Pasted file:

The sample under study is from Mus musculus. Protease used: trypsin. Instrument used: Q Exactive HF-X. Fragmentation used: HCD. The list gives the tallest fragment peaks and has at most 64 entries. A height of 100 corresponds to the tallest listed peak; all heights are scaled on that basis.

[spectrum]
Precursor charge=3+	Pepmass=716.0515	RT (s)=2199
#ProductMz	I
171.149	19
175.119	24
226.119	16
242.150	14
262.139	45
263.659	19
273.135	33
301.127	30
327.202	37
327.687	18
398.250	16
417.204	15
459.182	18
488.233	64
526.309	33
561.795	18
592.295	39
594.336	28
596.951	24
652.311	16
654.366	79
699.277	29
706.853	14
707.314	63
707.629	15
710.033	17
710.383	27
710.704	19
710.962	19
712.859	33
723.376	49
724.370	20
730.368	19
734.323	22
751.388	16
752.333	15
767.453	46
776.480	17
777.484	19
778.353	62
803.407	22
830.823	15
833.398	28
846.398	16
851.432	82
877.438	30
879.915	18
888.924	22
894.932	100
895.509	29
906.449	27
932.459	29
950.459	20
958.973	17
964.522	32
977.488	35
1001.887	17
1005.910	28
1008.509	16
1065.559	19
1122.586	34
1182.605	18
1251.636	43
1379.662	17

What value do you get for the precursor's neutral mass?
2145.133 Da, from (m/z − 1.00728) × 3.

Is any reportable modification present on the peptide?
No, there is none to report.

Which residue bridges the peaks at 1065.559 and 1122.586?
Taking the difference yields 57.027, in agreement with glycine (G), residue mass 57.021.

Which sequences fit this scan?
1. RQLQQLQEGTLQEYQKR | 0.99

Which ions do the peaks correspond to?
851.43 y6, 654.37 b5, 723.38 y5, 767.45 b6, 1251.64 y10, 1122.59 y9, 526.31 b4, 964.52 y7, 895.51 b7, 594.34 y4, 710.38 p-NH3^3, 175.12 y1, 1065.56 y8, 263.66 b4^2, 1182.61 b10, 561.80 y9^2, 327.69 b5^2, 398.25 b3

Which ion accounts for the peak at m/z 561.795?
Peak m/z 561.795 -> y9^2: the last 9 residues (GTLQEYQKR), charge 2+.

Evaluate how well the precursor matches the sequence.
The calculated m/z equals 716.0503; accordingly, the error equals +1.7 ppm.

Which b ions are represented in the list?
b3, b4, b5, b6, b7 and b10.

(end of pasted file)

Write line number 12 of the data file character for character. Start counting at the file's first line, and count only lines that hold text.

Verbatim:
301.127	30